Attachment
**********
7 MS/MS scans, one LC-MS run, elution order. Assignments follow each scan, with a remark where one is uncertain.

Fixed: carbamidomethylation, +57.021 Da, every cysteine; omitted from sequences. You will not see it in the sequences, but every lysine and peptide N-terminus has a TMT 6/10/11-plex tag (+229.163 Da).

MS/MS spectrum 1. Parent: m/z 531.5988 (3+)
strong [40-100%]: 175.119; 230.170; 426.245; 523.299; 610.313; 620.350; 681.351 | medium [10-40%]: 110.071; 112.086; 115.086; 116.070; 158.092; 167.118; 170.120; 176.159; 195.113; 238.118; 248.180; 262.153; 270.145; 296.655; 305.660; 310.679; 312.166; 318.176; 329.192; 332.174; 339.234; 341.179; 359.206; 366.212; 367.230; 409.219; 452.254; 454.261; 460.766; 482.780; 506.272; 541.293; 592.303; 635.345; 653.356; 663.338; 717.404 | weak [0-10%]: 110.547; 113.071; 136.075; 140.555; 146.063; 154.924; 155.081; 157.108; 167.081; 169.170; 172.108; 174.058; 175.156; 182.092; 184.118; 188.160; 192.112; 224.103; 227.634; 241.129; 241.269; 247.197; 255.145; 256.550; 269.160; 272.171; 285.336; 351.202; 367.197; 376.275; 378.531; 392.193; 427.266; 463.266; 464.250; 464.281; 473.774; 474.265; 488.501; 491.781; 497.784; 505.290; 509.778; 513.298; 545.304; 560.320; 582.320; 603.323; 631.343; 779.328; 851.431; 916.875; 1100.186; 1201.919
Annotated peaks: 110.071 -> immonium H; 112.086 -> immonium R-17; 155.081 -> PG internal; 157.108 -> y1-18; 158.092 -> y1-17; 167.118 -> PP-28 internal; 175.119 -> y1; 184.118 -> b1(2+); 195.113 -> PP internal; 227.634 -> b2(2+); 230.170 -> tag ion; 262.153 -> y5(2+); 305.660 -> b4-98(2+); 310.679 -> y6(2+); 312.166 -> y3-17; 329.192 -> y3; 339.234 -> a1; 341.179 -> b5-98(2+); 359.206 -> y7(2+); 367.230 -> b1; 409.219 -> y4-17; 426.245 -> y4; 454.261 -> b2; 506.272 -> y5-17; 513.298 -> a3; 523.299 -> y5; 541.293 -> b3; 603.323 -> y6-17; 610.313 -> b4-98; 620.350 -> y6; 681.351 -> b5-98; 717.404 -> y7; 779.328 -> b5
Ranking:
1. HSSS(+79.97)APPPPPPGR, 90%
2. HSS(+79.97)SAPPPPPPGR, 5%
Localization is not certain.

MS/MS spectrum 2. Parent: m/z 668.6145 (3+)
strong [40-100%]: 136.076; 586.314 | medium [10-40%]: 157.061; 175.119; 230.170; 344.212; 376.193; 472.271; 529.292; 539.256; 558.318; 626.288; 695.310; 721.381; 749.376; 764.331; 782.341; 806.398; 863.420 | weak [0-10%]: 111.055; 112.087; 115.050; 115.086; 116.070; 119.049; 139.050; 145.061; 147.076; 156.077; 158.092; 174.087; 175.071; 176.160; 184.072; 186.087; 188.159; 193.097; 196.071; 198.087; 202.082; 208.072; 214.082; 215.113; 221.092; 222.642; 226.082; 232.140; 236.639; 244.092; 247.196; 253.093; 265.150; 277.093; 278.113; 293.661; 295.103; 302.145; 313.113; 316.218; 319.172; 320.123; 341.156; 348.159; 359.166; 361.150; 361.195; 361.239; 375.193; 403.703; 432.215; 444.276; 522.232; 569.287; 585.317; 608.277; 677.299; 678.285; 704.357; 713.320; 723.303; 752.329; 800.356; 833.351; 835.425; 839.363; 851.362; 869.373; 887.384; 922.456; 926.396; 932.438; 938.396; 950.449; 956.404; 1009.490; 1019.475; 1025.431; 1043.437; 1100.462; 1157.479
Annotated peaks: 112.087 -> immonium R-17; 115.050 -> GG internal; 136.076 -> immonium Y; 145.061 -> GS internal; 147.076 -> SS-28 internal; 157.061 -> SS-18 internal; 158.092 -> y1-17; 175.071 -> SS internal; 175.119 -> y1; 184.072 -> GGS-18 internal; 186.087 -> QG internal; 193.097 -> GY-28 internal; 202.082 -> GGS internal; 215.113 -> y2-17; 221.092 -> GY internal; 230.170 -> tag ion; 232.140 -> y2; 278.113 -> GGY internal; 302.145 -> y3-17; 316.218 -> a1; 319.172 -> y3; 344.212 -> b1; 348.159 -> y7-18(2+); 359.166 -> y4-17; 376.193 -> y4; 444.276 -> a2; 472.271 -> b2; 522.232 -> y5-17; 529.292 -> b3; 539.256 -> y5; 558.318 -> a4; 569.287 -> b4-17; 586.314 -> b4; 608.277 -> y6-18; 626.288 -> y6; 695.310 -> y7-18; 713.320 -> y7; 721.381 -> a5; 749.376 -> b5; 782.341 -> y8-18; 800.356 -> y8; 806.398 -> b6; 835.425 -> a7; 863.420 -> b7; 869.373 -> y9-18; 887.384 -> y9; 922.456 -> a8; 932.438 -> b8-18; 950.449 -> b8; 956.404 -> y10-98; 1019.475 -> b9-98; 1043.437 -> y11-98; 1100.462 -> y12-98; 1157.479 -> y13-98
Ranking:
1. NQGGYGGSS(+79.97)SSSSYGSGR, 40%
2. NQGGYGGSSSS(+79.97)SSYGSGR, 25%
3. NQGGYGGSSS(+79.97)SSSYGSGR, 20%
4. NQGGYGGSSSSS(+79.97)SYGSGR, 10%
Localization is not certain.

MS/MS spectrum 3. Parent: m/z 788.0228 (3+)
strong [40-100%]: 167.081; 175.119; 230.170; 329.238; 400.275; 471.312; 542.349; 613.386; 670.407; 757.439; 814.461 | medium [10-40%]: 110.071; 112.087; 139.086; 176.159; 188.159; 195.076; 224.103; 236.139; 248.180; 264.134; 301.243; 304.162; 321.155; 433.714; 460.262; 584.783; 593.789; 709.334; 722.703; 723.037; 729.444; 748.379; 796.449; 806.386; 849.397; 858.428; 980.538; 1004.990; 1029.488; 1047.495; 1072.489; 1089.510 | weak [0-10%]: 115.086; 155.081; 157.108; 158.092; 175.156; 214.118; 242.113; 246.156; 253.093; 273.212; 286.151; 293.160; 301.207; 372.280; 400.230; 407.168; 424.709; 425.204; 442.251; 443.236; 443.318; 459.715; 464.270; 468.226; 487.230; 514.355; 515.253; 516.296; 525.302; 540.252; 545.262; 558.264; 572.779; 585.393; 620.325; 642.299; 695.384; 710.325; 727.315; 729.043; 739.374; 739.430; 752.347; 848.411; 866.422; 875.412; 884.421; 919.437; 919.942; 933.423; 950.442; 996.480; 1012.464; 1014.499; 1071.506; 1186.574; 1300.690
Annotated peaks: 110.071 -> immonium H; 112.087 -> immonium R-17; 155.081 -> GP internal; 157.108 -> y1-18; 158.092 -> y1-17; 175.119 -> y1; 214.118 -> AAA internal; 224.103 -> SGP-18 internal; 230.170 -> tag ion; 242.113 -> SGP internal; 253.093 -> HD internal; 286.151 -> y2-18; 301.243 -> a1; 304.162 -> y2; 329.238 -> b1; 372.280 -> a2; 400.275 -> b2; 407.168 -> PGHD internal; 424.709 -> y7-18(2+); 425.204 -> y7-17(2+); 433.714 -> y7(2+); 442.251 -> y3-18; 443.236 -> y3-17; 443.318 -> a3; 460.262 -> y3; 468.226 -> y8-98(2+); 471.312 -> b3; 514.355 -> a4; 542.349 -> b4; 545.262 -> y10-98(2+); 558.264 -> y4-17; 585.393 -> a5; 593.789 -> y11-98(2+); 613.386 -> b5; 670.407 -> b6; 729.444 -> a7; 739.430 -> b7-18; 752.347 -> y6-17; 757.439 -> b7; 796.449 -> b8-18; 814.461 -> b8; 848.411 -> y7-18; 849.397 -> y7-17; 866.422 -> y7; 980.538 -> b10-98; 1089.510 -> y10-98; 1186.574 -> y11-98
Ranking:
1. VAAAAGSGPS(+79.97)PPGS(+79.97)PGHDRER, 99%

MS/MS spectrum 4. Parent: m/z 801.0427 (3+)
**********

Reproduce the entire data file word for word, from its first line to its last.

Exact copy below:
7 MS/MS scans, one LC-MS run, elution order. Assignments follow each scan, with a remark where one is uncertain.

Fixed: carbamidomethylation, +57.021 Da, every cysteine; omitted from sequences. You will not see it in the sequences, but every lysine and peptide N-terminus has a TMT 6/10/11-plex tag (+229.163 Da).

MS/MS spectrum 1. Parent: m/z 531.5988 (3+)
strong [40-100%]: 175.119; 230.170; 426.245; 523.299; 610.313; 620.350; 681.351 | medium [10-40%]: 110.071; 112.086; 115.086; 116.070; 158.092; 167.118; 170.120; 176.159; 195.113; 238.118; 248.180; 262.153; 270.145; 296.655; 305.660; 310.679; 312.166; 318.176; 329.192; 332.174; 339.234; 341.179; 359.206; 366.212; 367.230; 409.219; 452.254; 454.261; 460.766; 482.780; 506.272; 541.293; 592.303; 635.345; 653.356; 663.338; 717.404 | weak [0-10%]: 110.547; 113.071; 136.075; 140.555; 146.063; 154.924; 155.081; 157.108; 167.081; 169.170; 172.108; 174.058; 175.156; 182.092; 184.118; 188.160; 192.112; 224.103; 227.634; 241.129; 241.269; 247.197; 255.145; 256.550; 269.160; 272.171; 285.336; 351.202; 367.197; 376.275; 378.531; 392.193; 427.266; 463.266; 464.250; 464.281; 473.774; 474.265; 488.501; 491.781; 497.784; 505.290; 509.778; 513.298; 545.304; 560.320; 582.320; 603.323; 631.343; 779.328; 851.431; 916.875; 1100.186; 1201.919
Annotated peaks: 110.071 -> immonium H; 112.086 -> immonium R-17; 155.081 -> PG internal; 157.108 -> y1-18; 158.092 -> y1-17; 167.118 -> PP-28 internal; 175.119 -> y1; 184.118 -> b1(2+); 195.113 -> PP internal; 227.634 -> b2(2+); 230.170 -> tag ion; 262.153 -> y5(2+); 305.660 -> b4-98(2+); 310.679 -> y6(2+); 312.166 -> y3-17; 329.192 -> y3; 339.234 -> a1; 341.179 -> b5-98(2+); 359.206 -> y7(2+); 367.230 -> b1; 409.219 -> y4-17; 426.245 -> y4; 454.261 -> b2; 506.272 -> y5-17; 513.298 -> a3; 523.299 -> y5; 541.293 -> b3; 603.323 -> y6-17; 610.313 -> b4-98; 620.350 -> y6; 681.351 -> b5-98; 717.404 -> y7; 779.328 -> b5
Ranking:
1. HSSS(+79.97)APPPPPPGR, 90%
2. HSS(+79.97)SAPPPPPPGR, 5%
Localization is not certain.

MS/MS spectrum 2. Parent: m/z 668.6145 (3+)
strong [40-100%]: 136.076; 586.314 | medium [10-40%]: 157.061; 175.119; 230.170; 344.212; 376.193; 472.271; 529.292; 539.256; 558.318; 626.288; 695.310; 721.381; 749.376; 764.331; 782.341; 806.398; 863.420 | weak [0-10%]: 111.055; 112.087; 115.050; 115.086; 116.070; 119.049; 139.050; 145.061; 147.076; 156.077; 158.092; 174.087; 175.071; 176.160; 184.072; 186.087; 188.159; 193.097; 196.071; 198.087; 202.082; 208.072; 214.082; 215.113; 221.092; 222.642; 226.082; 232.140; 236.639; 244.092; 247.196; 253.093; 265.150; 277.093; 278.113; 293.661; 295.103; 302.145; 313.113; 316.218; 319.172; 320.123; 341.156; 348.159; 359.166; 361.150; 361.195; 361.239; 375.193; 403.703; 432.215; 444.276; 522.232; 569.287; 585.317; 608.277; 677.299; 678.285; 704.357; 713.320; 723.303; 752.329; 800.356; 833.351; 835.425; 839.363; 851.362; 869.373; 887.384; 922.456; 926.396; 932.438; 938.396; 950.449; 956.404; 1009.490; 1019.475; 1025.431; 1043.437; 1100.462; 1157.479
Annotated peaks: 112.087 -> immonium R-17; 115.050 -> GG internal; 136.076 -> immonium Y; 145.061 -> GS internal; 147.076 -> SS-28 internal; 157.061 -> SS-18 internal; 158.092 -> y1-17; 175.071 -> SS internal; 175.119 -> y1; 184.072 -> GGS-18 internal; 186.087 -> QG internal; 193.097 -> GY-28 internal; 202.082 -> GGS internal; 215.113 -> y2-17; 221.092 -> GY internal; 230.170 -> tag ion; 232.140 -> y2; 278.113 -> GGY internal; 302.145 -> y3-17; 316.218 -> a1; 319.172 -> y3; 344.212 -> b1; 348.159 -> y7-18(2+); 359.166 -> y4-17; 376.193 -> y4; 444.276 -> a2; 472.271 -> b2; 522.232 -> y5-17; 529.292 -> b3; 539.256 -> y5; 558.318 -> a4; 569.287 -> b4-17; 586.314 -> b4; 608.277 -> y6-18; 626.288 -> y6; 695.310 -> y7-18; 713.320 -> y7; 721.381 -> a5; 749.376 -> b5; 782.341 -> y8-18; 800.356 -> y8; 806.398 -> b6; 835.425 -> a7; 863.420 -> b7; 869.373 -> y9-18; 887.384 -> y9; 922.456 -> a8; 932.438 -> b8-18; 950.449 -> b8; 956.404 -> y10-98; 1019.475 -> b9-98; 1043.437 -> y11-98; 1100.462 -> y12-98; 1157.479 -> y13-98
Ranking:
1. NQGGYGGSS(+79.97)SSSSYGSGR, 40%
2. NQGGYGGSSSS(+79.97)SSYGSGR, 25%
3. NQGGYGGSSS(+79.97)SSSYGSGR, 20%
4. NQGGYGGSSSSS(+79.97)SYGSGR, 10%
Localization is not certain.

MS/MS spectrum 3. Parent: m/z 788.0228 (3+)
strong [40-100%]: 167.081; 175.119; 230.170; 329.238; 400.275; 471.312; 542.349; 613.386; 670.407; 757.439; 814.461 | medium [10-40%]: 110.071; 112.087; 139.086; 176.159; 188.159; 195.076; 224.103; 236.139; 248.180; 264.134; 301.243; 304.162; 321.155; 433.714; 460.262; 584.783; 593.789; 709.334; 722.703; 723.037; 729.444; 748.379; 796.449; 806.386; 849.397; 858.428; 980.538; 1004.990; 1029.488; 1047.495; 1072.489; 1089.510 | weak [0-10%]: 115.086; 155.081; 157.108; 158.092; 175.156; 214.118; 242.113; 246.156; 253.093; 273.212; 286.151; 293.160; 301.207; 372.280; 400.230; 407.168; 424.709; 425.204; 442.251; 443.236; 443.318; 459.715; 464.270; 468.226; 487.230; 514.355; 515.253; 516.296; 525.302; 540.252; 545.262; 558.264; 572.779; 585.393; 620.325; 642.299; 695.384; 710.325; 727.315; 729.043; 739.374; 739.430; 752.347; 848.411; 866.422; 875.412; 884.421; 919.437; 919.942; 933.423; 950.442; 996.480; 1012.464; 1014.499; 1071.506; 1186.574; 1300.690
Annotated peaks: 110.071 -> immonium H; 112.087 -> immonium R-17; 155.081 -> GP internal; 157.108 -> y1-18; 158.092 -> y1-17; 175.119 -> y1; 214.118 -> AAA internal; 224.103 -> SGP-18 internal; 230.170 -> tag ion; 242.113 -> SGP internal; 253.093 -> HD internal; 286.151 -> y2-18; 301.243 -> a1; 304.162 -> y2; 329.238 -> b1; 372.280 -> a2; 400.275 -> b2; 407.168 -> PGHD internal; 424.709 -> y7-18(2+); 425.204 -> y7-17(2+); 433.714 -> y7(2+); 442.251 -> y3-18; 443.236 -> y3-17; 443.318 -> a3; 460.262 -> y3; 468.226 -> y8-98(2+); 471.312 -> b3; 514.355 -> a4; 542.349 -> b4; 545.262 -> y10-98(2+); 558.264 -> y4-17; 585.393 -> a5; 593.789 -> y11-98(2+); 613.386 -> b5; 670.407 -> b6; 729.444 -> a7; 739.430 -> b7-18; 752.347 -> y6-17; 757.439 -> b7; 796.449 -> b8-18; 814.461 -> b8; 848.411 -> y7-18; 849.397 -> y7-17; 866.422 -> y7; 980.538 -> b10-98; 1089.510 -> y10-98; 1186.574 -> y11-98
Ranking:
1. VAAAAGSGPS(+79.97)PPGS(+79.97)PGHDRER, 99%

MS/MS spectrum 4. Parent: m/z 801.0427 (3+)